Arctic Ice Extent At Record Low In January
It felt pretty cold down here at latitude 37 degrees, which gave the climate deniers on Capitol Hill plenty of grist for superficial cracks about global warming. But perhaps they should take a look at the top of the world, where January saw the lowest ever recorded extent of Arctic sea ice.
This image shows the average Arctic sea ice concentration for January 2011, based on observations from the Advanced Microwave Scanning Radiometer for EOS (AMSR-E) aboard NASA’s Aqua satellite. Blue indicates open water; white indicates high sea ice concentrations; and turquoise indicates loosely packed sea ice. The yellow line shows the average sea ice extent for January from 1979 through 2000.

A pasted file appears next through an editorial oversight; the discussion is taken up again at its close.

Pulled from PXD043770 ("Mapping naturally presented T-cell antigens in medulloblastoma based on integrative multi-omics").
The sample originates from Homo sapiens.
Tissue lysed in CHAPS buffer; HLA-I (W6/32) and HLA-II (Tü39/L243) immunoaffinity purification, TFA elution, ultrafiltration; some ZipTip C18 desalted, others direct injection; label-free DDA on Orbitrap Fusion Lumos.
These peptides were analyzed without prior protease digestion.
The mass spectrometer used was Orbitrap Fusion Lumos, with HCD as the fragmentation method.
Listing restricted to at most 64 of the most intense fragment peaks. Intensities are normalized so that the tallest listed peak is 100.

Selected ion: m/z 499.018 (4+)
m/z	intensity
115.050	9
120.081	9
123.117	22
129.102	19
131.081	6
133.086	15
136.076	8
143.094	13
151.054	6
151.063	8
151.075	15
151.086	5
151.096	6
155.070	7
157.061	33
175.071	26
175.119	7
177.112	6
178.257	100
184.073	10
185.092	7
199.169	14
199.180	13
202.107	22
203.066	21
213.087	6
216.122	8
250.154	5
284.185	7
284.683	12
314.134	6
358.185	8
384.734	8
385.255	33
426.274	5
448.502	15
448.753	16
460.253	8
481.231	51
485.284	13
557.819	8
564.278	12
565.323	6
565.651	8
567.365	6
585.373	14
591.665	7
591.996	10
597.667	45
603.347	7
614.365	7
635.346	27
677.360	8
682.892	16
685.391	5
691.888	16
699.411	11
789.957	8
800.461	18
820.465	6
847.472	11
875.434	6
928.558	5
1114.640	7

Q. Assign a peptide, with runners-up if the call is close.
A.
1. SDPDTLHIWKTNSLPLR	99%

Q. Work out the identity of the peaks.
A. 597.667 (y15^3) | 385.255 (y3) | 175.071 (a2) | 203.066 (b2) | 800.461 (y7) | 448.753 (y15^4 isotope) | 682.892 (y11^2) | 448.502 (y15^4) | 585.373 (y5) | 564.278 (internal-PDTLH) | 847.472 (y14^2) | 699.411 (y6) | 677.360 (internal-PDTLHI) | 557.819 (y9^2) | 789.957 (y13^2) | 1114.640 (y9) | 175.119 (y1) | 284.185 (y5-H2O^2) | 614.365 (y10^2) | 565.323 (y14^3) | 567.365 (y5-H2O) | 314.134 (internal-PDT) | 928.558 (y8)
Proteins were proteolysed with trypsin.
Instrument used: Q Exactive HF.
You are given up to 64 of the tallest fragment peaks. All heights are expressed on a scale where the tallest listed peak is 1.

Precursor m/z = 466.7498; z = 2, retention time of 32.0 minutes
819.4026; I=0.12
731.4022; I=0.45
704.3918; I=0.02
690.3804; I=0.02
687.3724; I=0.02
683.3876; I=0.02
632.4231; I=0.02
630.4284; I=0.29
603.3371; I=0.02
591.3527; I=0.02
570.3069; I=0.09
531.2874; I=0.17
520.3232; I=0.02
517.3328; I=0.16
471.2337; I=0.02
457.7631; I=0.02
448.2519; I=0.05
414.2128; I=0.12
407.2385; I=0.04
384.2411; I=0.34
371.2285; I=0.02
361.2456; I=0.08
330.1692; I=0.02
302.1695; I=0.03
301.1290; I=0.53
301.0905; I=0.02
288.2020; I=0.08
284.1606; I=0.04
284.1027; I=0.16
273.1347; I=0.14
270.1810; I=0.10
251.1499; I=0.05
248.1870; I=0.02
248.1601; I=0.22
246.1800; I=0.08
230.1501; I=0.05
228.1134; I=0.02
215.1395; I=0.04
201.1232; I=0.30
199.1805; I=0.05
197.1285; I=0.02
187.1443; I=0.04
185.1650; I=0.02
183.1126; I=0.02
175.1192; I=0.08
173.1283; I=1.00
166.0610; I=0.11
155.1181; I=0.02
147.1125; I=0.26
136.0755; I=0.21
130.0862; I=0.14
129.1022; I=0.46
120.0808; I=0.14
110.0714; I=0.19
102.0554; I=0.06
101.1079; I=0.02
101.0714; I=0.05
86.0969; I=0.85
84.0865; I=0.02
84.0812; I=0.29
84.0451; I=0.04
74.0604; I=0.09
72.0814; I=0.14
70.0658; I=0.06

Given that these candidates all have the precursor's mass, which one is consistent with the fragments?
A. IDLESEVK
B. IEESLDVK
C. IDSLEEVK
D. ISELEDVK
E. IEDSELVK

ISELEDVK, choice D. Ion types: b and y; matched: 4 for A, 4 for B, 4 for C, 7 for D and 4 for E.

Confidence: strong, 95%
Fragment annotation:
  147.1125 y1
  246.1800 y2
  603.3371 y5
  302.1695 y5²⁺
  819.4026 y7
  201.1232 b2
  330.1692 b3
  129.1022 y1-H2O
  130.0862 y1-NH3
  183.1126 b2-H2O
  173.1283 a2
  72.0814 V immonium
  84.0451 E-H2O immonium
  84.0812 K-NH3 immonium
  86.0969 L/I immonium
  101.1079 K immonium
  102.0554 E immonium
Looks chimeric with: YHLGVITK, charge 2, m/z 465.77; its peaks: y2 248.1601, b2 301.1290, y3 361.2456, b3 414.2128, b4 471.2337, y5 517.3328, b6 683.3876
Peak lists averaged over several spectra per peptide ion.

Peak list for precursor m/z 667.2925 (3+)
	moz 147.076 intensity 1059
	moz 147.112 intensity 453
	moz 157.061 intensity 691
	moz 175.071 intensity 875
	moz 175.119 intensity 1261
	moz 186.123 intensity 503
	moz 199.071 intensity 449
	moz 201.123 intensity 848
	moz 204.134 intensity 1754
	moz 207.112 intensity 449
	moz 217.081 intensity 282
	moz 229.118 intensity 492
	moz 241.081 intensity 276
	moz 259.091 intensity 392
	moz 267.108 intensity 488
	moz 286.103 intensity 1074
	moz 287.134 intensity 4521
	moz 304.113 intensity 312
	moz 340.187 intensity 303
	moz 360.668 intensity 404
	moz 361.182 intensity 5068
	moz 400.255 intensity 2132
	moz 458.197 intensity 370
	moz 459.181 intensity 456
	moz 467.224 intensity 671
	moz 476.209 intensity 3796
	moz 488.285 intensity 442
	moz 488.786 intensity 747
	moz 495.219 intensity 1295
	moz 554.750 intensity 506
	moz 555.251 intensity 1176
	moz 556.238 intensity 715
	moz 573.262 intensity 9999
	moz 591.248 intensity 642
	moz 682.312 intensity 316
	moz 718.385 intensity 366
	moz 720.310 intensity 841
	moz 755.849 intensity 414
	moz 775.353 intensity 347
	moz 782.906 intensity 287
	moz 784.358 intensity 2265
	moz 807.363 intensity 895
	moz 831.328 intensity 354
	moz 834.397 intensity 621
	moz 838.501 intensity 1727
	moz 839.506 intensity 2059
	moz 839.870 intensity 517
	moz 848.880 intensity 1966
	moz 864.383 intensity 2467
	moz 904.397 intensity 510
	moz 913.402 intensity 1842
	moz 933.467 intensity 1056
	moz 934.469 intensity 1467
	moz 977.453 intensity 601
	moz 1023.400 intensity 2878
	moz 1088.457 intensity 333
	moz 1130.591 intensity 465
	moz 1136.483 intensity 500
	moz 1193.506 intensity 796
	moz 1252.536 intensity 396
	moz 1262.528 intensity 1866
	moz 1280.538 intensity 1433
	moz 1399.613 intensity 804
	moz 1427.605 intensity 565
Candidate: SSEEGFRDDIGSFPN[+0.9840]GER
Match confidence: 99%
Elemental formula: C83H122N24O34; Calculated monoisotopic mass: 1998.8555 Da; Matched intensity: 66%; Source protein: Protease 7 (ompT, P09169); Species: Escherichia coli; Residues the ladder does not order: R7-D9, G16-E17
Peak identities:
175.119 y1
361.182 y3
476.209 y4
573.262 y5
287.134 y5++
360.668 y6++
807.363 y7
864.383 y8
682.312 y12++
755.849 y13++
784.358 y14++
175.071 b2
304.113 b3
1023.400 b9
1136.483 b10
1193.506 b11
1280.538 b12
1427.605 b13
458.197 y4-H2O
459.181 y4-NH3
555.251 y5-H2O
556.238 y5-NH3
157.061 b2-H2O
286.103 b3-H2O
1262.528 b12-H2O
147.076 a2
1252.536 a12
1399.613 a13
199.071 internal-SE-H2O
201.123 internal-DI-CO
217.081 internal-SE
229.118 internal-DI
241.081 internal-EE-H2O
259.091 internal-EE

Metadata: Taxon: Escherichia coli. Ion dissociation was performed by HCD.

NSIDC reported that ice extent was unusually low in Hudson Bay, Hudson Strait, and Davis Strait in the early winter. Normally frozen over by late November, these areas did not completely freeze until mid-January 2011. The Labrador Sea was also unusually ice-free.
The shrinking of the polar ice cap is a fascinating story, with untold implications for species, the environment, and human culture and economies. I’m hoping to do some reporting on it very soon.